Thermal cracking in concrete members having large sections continues to be a concern for designers and specifiers of concrete. These issues are common to both large structural components in buildings and in civil engineering infrastructure projects. An example of the effects of severe temperature differentials is warping of thin external slab elements, which have resulted in cracking of concrete within a matter of days.
There is often a conflict for specifiers when high binder or high strength concretes are required for durability or structural requirements, and the associated heat of hydration characteristics of such concretes. An undesirable outcome with the use of such concretes may be thermal cracking resulting from the high heats of hydration of the binder.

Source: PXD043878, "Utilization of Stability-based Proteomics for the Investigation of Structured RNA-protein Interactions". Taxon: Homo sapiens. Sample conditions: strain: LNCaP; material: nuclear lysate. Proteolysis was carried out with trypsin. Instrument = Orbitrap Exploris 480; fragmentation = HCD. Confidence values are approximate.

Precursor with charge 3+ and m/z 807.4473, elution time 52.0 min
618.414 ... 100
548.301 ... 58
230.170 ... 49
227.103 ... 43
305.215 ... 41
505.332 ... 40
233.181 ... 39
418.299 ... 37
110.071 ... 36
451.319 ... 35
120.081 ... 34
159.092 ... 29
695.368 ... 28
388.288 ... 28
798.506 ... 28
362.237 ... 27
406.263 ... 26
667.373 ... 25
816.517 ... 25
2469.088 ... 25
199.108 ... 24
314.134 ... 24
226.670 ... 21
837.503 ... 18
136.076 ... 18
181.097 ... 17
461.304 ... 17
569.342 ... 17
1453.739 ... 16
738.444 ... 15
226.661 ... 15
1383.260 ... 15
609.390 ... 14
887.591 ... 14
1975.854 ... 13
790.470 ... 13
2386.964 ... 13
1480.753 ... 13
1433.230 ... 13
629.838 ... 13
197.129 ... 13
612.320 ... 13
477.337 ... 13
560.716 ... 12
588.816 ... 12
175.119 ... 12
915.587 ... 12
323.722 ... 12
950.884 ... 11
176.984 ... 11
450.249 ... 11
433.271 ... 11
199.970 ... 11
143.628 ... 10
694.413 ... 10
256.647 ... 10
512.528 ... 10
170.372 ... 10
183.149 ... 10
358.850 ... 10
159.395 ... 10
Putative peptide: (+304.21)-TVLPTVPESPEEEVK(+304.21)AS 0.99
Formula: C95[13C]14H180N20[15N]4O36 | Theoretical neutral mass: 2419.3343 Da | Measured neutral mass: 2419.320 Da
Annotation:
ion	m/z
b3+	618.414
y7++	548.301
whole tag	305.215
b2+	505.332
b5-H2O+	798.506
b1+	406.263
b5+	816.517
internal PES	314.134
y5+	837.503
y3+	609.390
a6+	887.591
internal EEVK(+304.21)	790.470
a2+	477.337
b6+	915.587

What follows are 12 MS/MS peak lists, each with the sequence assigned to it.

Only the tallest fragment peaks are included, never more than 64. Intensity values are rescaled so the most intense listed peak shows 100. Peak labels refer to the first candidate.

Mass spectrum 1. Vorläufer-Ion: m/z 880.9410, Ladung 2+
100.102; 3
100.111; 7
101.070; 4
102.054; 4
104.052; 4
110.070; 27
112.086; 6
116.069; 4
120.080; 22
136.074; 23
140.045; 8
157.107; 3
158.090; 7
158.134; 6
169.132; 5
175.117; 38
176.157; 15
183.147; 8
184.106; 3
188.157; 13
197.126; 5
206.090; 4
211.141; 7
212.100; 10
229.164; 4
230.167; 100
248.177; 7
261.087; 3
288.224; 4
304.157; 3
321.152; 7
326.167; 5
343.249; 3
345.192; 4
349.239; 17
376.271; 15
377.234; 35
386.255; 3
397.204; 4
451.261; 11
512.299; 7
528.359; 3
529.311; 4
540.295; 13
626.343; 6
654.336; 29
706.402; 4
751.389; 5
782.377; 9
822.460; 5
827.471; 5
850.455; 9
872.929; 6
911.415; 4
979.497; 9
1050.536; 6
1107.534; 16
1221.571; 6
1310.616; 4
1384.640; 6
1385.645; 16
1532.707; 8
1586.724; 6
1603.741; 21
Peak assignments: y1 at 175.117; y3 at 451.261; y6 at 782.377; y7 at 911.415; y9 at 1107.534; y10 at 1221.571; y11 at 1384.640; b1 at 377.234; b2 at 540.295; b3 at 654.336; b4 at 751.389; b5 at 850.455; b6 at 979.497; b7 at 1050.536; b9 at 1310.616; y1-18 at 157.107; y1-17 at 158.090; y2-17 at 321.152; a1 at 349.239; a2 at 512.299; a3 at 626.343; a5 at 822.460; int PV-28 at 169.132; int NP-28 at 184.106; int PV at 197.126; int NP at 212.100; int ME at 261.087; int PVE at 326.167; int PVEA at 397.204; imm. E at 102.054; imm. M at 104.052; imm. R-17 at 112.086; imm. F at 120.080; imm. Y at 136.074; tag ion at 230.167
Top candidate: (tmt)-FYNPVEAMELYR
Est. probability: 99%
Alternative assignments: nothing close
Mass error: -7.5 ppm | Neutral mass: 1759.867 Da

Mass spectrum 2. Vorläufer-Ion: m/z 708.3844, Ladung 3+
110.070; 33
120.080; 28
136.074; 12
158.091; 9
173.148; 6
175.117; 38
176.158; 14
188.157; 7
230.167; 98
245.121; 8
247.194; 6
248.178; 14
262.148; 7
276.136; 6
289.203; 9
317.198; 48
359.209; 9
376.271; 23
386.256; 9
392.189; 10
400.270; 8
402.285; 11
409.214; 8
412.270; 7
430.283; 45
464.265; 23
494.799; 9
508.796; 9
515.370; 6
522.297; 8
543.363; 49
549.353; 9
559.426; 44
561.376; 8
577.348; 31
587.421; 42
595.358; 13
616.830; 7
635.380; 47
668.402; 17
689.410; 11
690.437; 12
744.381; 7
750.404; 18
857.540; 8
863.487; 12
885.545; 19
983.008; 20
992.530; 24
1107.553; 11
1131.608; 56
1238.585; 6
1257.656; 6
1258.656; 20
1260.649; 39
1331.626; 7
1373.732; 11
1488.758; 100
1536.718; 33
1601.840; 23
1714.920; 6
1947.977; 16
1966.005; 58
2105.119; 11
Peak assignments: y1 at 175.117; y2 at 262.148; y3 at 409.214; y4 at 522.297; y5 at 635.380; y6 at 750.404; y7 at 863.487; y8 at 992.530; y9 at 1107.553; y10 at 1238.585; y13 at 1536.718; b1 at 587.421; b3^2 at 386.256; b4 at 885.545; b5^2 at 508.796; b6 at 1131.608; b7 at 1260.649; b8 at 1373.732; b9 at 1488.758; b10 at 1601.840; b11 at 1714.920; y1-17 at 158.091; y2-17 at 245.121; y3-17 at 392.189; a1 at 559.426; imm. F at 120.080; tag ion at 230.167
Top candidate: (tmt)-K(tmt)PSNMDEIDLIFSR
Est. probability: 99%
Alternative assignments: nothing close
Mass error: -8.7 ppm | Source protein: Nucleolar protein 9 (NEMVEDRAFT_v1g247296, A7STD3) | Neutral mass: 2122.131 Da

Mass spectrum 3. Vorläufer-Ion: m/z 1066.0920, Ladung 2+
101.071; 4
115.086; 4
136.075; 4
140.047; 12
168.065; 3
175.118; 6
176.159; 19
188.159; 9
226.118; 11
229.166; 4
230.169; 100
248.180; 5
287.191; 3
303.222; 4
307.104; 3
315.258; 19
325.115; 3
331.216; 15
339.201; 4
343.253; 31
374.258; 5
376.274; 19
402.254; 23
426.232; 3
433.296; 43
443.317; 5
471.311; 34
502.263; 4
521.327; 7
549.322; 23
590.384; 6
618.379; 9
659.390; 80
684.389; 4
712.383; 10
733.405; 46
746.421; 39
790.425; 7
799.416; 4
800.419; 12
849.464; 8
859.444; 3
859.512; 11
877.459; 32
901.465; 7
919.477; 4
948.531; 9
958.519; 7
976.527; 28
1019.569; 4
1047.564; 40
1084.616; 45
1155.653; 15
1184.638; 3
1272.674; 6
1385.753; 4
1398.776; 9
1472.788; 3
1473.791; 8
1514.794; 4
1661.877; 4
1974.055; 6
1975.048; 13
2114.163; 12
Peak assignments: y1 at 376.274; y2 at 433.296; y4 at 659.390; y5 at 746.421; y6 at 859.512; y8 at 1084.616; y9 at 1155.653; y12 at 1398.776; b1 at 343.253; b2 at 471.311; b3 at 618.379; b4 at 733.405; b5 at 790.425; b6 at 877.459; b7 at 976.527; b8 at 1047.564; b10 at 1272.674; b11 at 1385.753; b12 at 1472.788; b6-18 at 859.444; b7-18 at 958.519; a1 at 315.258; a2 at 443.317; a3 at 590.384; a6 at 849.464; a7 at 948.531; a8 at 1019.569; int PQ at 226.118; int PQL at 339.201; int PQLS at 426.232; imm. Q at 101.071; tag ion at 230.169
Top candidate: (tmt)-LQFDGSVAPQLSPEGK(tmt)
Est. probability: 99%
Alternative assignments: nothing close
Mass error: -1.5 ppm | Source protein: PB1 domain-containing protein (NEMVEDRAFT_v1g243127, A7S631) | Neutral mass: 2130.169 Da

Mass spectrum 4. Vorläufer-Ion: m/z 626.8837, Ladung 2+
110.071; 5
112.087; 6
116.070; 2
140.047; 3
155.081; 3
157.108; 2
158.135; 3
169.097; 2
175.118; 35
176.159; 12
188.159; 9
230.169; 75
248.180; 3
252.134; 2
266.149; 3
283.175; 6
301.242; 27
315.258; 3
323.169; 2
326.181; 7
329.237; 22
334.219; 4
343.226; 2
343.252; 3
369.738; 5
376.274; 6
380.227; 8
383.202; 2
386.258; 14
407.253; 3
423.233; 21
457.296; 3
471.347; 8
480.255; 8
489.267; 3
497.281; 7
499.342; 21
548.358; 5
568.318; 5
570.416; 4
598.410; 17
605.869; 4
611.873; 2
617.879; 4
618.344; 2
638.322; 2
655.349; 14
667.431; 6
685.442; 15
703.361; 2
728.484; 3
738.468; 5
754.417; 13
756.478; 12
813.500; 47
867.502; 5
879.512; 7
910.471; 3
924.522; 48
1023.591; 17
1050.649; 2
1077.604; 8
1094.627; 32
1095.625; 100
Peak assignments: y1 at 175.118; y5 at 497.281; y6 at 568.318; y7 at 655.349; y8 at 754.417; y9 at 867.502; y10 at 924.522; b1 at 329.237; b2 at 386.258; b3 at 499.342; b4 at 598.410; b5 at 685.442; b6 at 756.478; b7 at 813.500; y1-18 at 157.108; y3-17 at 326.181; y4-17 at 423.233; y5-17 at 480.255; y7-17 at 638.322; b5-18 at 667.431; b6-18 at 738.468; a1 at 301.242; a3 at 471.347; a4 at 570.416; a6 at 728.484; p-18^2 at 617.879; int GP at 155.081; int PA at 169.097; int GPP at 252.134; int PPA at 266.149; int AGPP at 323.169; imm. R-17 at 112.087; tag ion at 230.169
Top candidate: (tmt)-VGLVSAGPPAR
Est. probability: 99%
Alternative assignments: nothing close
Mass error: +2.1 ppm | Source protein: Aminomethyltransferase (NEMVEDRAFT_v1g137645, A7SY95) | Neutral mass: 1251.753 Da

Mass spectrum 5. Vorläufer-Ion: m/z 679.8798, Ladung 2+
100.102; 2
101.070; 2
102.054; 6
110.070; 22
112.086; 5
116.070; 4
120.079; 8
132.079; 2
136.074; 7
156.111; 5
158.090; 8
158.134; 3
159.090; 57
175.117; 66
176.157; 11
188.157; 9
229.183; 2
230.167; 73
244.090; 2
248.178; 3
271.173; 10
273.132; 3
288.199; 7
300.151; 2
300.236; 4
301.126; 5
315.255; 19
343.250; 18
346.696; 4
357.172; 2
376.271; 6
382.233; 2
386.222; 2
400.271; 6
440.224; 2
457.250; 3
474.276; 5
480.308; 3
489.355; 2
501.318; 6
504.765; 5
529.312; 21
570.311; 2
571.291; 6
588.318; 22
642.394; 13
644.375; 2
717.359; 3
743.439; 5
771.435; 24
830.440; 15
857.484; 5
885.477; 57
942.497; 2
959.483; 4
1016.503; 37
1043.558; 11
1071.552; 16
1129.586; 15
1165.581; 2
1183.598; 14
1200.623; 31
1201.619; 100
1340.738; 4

Low heat concrete can reduce the incidence of thermal contraction cracking and provide designers with alternative means of obtaining more serviceable and aesthetically pleasing concrete elements.
The reaction of cement with water is exothermic therefore it produces heat. The more portland cement in the mix, the greater is the heat produced.
At Holcim we have a significant amount of information on heat of hydration and thermal cracking potential in concrete.
Much of our supplied concrete contains one or more supplementary cementitious materials. As these are either cementitious and/or pozzolanic, heat of hydration characteristics of concretes incorporating these can be reduced over that observed for Portland cement concretes.